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People Giving Back: 'Running reminds you that even in your weakest moments, you are strong.'
At Joyful Heart we are deeply grateful to our expansive community of advocates, and supporters. You are inspiring, resilient and motivate our work in everything we do. We are able to accomplish so much because of our supporters and your investment in our programs.
A special group of supporters have joined us as Joyful Revolution Athletic Club (JRAC) Athletes. Joyful Heart’s JRAC Athletes are groups of individuals that set endurance and fundraising goals as they compete in sporting events, marathons, and races all over the world. Most of our athletes have been touched by the issues Joyful heart seeks to address, and many have found solace and healing in their training.
One such athlete is Joanna Nicoletti. She is currently training for and fundraising on behalf of Joyful Heart to run in the 2016 TCS NYC Marathon on November 6, 2016. We are deeply grateful to share her personal story of why she runs for herself, for other survivors, and in support of Joyful Heart. To support Joanna, please visit her fundraising page here.
'Running reminds you that even in your weakest moments, you are strong.'
This quote has become my mantra since December 2015 but, I guess I should back up a little and start this post from the beginning.
In 2009, when I was twenty years old, I met my ex-wife at a nondescript bar in Manhattan. She was thirty at the time – a highly ambitious and successful businesswoman. Being at a point in my own life where I was struggling to get my bearings, unsure who I was and what I wanted my future to look like, I found her confidence and self assurance almost mesmerizing. As a person who struggled almost my entire life with a debilitating eating disorder that placed me in multiple treatment centers and hospitals throughout my teen years, my growth in a way had been stunted. She swept me off my feet with elaborate dinners and trips to Europe and I was quickly taken in. Almost immediately, I moved into her mid-town apartment and my future now became dictated by her plans and her career ambitions. I no longer was pursing my passion, which at the time was to become a psychologist. Without realizing it, the goal I had been working toward got pushed aside. The title of my future business card would eventually read, “Perfect Housewife Extraordinaire.”
In July 2012, her career relocated us back to her home country of Singapore, where I quickly realized that finding employment would be nearly impossible. We were living in a country that was ultra-conservative and not at all friendly to the LGBT community. After 29 interviews in my first six months, I decided to resign myself to a life of exiting and entering the country every three months on a tourist visa, since that was the only option provided to me. In hindsight, I now realize there were avenues that could have been taken to assist me in gaining employment, a visa and essentially my autonomy, but at the time, I wasn’t aware that keeping me powerless and under her financial and legal control was my ex's ultimate goal.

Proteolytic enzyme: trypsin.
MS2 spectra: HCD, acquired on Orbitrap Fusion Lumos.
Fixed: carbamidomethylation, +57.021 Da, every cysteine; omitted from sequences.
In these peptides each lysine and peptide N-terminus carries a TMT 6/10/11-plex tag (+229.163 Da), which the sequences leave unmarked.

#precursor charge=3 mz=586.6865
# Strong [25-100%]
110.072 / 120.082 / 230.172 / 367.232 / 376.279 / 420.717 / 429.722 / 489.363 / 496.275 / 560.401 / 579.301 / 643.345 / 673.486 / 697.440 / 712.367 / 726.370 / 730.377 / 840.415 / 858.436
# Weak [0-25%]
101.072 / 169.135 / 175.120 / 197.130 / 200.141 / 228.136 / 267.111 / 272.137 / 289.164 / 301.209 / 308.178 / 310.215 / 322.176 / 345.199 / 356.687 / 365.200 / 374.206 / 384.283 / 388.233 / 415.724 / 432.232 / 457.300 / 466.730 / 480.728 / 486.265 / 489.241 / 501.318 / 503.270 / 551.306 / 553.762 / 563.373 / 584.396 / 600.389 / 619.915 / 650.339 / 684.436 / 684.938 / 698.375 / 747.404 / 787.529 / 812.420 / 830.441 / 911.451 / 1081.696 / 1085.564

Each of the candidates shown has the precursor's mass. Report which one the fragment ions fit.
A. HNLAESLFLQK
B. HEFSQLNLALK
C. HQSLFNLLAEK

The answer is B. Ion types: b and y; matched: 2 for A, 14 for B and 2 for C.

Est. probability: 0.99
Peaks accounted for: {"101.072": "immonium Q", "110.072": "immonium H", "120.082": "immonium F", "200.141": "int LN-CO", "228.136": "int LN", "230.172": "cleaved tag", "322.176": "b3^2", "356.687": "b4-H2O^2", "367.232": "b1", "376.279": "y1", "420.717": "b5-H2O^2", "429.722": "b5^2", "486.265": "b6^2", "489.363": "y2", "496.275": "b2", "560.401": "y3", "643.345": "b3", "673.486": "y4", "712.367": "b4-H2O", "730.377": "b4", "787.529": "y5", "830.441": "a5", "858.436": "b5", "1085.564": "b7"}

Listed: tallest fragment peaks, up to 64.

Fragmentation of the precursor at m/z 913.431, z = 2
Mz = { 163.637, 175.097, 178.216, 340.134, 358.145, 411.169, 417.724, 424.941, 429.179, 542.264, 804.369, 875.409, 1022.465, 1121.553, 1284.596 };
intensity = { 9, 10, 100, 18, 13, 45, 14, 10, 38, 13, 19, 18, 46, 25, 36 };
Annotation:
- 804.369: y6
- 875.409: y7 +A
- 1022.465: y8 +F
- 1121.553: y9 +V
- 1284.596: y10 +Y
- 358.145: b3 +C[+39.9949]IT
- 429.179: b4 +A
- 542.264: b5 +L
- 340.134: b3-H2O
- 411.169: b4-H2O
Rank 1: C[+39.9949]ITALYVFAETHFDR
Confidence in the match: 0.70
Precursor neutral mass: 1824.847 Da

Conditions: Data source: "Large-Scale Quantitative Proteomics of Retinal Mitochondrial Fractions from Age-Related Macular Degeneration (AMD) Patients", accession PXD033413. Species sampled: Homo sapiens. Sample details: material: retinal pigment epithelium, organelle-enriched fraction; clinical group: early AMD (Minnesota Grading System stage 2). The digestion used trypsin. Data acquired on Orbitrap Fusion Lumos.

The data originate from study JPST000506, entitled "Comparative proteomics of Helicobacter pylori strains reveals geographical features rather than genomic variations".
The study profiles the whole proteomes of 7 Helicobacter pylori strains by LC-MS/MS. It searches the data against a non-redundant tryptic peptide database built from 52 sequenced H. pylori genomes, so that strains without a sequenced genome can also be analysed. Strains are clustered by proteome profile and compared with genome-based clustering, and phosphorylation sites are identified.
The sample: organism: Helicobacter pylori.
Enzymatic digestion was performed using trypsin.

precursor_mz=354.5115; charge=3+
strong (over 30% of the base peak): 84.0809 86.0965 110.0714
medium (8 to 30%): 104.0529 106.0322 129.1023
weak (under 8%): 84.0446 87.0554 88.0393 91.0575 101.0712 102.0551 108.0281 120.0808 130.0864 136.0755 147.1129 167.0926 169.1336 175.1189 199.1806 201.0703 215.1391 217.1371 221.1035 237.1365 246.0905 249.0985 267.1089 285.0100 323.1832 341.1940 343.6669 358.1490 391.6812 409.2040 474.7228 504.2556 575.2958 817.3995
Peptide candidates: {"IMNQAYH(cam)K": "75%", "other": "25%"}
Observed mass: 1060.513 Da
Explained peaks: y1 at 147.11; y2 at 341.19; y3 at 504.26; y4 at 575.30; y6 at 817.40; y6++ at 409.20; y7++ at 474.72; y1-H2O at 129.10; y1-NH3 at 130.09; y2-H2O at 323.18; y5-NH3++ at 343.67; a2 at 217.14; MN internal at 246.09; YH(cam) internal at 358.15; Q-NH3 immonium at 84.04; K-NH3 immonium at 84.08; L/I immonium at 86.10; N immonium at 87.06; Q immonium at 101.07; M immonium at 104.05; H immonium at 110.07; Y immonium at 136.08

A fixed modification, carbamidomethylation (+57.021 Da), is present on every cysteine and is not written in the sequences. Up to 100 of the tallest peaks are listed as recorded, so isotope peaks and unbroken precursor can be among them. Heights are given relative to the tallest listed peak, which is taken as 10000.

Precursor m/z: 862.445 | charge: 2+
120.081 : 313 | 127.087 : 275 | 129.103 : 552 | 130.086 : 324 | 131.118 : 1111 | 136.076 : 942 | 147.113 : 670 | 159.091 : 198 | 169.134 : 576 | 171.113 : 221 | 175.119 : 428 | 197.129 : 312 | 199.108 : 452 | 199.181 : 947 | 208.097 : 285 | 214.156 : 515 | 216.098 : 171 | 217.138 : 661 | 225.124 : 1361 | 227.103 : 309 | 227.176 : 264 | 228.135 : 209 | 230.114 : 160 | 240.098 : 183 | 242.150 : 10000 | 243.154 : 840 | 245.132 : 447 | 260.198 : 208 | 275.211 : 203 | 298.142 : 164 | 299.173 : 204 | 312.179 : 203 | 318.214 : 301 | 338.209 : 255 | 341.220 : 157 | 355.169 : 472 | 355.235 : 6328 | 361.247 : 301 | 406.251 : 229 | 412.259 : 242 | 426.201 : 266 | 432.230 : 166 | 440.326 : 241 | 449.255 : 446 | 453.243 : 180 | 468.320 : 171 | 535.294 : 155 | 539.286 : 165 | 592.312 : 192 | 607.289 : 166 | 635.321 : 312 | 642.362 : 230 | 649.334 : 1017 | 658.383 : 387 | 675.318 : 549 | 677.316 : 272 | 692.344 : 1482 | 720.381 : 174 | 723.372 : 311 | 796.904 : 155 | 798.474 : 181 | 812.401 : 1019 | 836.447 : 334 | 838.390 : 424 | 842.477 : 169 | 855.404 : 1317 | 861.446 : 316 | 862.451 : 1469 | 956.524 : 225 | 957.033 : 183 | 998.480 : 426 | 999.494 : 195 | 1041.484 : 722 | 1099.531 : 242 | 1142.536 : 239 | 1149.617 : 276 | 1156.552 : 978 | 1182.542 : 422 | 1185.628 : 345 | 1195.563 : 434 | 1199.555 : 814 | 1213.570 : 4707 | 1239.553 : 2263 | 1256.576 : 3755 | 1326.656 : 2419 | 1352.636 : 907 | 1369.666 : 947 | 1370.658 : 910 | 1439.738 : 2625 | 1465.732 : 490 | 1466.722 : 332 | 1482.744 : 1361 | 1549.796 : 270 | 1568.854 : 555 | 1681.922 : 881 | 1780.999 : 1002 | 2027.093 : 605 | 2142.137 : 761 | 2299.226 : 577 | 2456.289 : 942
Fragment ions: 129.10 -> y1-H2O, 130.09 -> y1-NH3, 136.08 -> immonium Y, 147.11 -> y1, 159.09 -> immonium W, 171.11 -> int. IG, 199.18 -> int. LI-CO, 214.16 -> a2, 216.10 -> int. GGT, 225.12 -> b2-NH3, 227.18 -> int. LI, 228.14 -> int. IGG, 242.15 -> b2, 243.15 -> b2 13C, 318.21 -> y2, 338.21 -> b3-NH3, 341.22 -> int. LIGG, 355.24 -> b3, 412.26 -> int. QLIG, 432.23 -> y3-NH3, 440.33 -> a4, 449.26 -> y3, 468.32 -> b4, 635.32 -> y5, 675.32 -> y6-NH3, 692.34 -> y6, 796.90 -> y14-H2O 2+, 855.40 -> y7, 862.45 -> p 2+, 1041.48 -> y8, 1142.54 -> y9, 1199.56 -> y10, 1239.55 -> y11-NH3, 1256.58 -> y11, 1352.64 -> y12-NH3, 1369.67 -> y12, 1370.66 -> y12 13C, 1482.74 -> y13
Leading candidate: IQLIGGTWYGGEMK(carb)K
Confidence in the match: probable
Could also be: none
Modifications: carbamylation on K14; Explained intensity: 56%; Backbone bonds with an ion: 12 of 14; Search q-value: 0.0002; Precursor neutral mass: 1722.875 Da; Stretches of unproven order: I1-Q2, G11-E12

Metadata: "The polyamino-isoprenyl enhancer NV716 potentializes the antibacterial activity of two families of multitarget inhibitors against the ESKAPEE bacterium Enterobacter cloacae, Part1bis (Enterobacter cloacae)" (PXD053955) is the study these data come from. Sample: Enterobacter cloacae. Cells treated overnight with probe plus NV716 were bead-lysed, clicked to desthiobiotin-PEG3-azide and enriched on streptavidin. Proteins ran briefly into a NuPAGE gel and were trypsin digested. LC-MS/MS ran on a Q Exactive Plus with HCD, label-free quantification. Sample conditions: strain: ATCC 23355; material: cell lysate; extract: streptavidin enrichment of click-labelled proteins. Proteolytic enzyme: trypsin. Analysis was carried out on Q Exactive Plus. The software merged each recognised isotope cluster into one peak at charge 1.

"I truly believe that at certain moments you meet the exact right person who helps you through a period of time that seems impossible to walk alone."
For three years, I made the best of a difficult situation and found as much happiness as I possibly could. I created friendships and built a life for us in my new foreign home. However, my relationship became more controlling, cold and emotionally taxing. I began to slip quietly back into the comforts of my eating disorder, which had always been my coping mechanism during times of stress. For a year I hid in the dark place of my illness, ignoring the huge issues in my relationship; they simply were too difficult to face. Then, at the start of 2015, something just changed. I wanted and knew I needed to take some real control back over my life and somehow work up the courage and strength to figure out what my next step was. Would I stay in my relationship or would I leave, and if so, how would I go about separating from someone who held all the cards?
I truly believe that at certain moments you meet the exact right person who helps you through a period of time that seems impossible to walk alone. I met and began working with a recovery and fitness professional who gave me the tools to really overcome my eating disorder and also steered me in the direction of viewing food not as the enemy anymore but as fuel to begin achieving various fitness goals. I began to gain some strength and, at the spur of the moment decided to run my first 5k. Then I ran a 10k. Then I ran a half marathon. It was now the fall of 2015 and I was fully in recovery, part of an amazing fitness community and was completely immersed in running. I still wasn't ready to face the difficulties in my relationship, but I felt mentally and physically strong. It was the first time in my entire life that I had gone a year with no eating disorder symptoms.
Then my world collapsed. In early November 2015, I went back to New York for my annual trip home and without warning and in an underhanded way, my ex dropped the bomb that she wanted to move forward with separating. With my family’s support, I flew quietly back to Singapore and this began a volatile, upsetting and at times dangerous period of intense conflict between us. I was 26, in a foreign country, cut off financially and without legal representation. All I had were two suitcases that had been left outside the door of the home we had shared for three years, which I was no longer legally able to enter. I was lucky to have some kind friends who let me camp out in their guest room and gave me tremendous support through this difficult situation. Another friend helped me find an attorney willing to take my case pro-bono. However, this daily battle was taking a toll on me, and my weight started to drop. I was scared, panic-stricken and felt completely overwhelmed, but I kept fighting and eventually we settled, and I was free.